Research calls on screening and interventions to bring down costs and protect mother and baby
A new study from NUI Galway, funded by the Health Research Board, has shown maternity care costs for pregnant women with gestational diabetes are 34% higher than average. Gestational Diabetes Mellitus (GDM) is a form of diabetes which is first diagnosed during pregnancy. It develops in about 12% of pregnancies and is more common in women who are overweight or obese. Previous research has shown that it carries with it increased risks for both mother and baby, but this is the first time the economic implications have been studied in Ireland.
This study explored the determinants of maternity care and costs for a cohort of 4,432 pregnant women in Ireland. In particular, it estimated the independent effects of GDM, over and above the effects of other potentially important determinants, on mode of delivery, neonatal unit admission, and maternity care costs.
From the sample of 4,372 women, those with a diagnosis of GDM were almost twice as likely to undergo an emergency caesarean section, and their infants were three times more likely to be admitted to a neonatal unit. The resulting maternity care costs, specifically calculated by sampling patients from the public healthcare system, were increased by 34%.Of the other variables included in the analysis, maternal obesity was found to increase costs by 21%.
“Aside from the serious health implications, GDM is also placing a substantial economic burden on maternity care costs. This burden is likely to rise in the future if current practices remain unchanged given projected increases in GDM prevalence rates. However, what our study really highlights are the potential cost savings which may go to offset the costs of interventions that aim to prevent the onset of GDM in pregnancy,” explains Dr Paddy Gillespie, from the School of Business and Economics at NUI Galway.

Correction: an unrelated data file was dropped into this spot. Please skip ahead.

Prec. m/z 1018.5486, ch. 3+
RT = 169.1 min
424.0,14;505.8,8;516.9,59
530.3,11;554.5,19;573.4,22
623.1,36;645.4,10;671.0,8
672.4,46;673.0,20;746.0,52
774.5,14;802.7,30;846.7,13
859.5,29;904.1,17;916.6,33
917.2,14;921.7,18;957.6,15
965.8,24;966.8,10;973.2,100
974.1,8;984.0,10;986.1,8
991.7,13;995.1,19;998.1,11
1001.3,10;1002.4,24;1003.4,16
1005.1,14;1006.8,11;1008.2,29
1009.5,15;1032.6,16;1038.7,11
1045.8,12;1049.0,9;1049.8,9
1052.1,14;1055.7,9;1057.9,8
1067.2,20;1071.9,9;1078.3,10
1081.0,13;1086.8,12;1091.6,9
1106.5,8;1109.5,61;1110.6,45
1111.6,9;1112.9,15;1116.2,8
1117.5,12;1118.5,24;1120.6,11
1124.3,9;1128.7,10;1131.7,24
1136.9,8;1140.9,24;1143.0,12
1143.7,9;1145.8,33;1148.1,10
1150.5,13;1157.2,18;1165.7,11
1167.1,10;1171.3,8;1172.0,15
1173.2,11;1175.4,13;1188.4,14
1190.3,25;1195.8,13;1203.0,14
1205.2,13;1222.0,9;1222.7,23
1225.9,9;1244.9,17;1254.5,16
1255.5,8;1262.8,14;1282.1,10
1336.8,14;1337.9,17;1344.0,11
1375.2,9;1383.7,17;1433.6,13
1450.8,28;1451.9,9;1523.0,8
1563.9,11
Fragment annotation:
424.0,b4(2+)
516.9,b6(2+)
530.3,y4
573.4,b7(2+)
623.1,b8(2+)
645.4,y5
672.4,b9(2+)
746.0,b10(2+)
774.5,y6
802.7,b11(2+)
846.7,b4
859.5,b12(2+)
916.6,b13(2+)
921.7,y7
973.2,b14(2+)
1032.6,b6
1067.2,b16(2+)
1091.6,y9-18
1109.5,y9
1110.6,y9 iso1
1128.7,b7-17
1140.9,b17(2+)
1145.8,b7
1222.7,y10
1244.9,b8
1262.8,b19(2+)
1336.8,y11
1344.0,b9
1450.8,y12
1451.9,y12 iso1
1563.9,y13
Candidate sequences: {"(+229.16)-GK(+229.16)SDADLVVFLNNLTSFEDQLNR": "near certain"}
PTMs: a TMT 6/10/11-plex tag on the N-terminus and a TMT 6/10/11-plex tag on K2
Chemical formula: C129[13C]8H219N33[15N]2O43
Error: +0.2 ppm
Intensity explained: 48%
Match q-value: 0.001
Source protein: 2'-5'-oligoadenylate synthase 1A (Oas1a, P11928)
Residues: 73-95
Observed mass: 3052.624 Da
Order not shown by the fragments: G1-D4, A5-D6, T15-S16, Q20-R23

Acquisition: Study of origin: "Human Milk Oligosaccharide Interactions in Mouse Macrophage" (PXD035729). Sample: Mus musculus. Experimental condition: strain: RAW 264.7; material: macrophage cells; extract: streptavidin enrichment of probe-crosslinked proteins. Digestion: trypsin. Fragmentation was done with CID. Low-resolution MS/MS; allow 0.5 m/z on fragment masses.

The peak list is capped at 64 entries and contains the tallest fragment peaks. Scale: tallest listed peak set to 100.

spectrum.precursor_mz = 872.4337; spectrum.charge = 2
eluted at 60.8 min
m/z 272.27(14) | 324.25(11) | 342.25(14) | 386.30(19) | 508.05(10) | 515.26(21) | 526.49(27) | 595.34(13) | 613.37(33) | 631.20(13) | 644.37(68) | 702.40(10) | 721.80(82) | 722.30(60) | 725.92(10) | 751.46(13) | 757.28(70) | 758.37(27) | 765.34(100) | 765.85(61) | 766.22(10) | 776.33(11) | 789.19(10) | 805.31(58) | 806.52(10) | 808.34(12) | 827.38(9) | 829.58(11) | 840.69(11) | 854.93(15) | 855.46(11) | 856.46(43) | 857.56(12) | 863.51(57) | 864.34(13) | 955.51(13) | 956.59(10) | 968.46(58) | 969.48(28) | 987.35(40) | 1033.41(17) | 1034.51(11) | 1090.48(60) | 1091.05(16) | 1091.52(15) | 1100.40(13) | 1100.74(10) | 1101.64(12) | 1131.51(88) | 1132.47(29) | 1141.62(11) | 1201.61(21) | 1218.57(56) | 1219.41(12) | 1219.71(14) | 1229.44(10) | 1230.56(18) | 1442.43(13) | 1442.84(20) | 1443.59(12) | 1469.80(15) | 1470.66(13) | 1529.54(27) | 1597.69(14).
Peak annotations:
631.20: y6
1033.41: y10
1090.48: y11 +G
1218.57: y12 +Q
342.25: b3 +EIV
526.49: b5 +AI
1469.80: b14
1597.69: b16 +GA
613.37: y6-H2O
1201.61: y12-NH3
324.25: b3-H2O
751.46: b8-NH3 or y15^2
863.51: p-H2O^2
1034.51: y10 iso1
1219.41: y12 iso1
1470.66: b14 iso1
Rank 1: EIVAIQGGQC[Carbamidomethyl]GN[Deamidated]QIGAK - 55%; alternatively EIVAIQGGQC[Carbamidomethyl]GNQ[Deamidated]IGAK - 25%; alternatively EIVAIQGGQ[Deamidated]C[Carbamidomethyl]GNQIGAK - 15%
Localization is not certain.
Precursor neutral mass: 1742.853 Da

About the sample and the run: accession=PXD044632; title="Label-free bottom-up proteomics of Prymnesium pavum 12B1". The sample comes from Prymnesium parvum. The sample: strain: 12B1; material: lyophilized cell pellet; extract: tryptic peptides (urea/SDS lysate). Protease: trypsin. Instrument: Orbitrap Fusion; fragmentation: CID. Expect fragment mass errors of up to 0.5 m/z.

Professor Fidelma Dunne, Consultant Endocrinologist and Head of School of Medicine at NUI Galway, headed-up the Atlantic DIP research and co-authored this week’s study. Professor Dunne pointed out that the cost of interventions, such as universal screening, could potentially be offset by the reduced number of women requiring more costly medical care.
“GDM is a significant public health concern for women and their babies in Ireland. It can lead to future diabetes in the mother and diabetes and obesity in their children, with indications that it is contributing to the global diabetes epidemic. Ireland needs to introduce universal screening of women in pregnancy for GDM, rather than the current approach of selective screening. We also need to look at lifestyle interventions and educating women about vitamin supplements, diet and exercise through their ante-natal centres and GPs.”
The research, ‘Modelling the Independent Effects of Gestational Diabetes Mellitus on Maternity Care and Costs’, was funded by the Health Research Board, was published this week in the international peer-reviewed journal Diabetes Care. Data for the study came from the five-year project Atlantic Diabetes in Pregnancy (Atlantic DIP), which measured the incidence and outcomes of diabetes in pregnancy in the west and north-west of Ireland.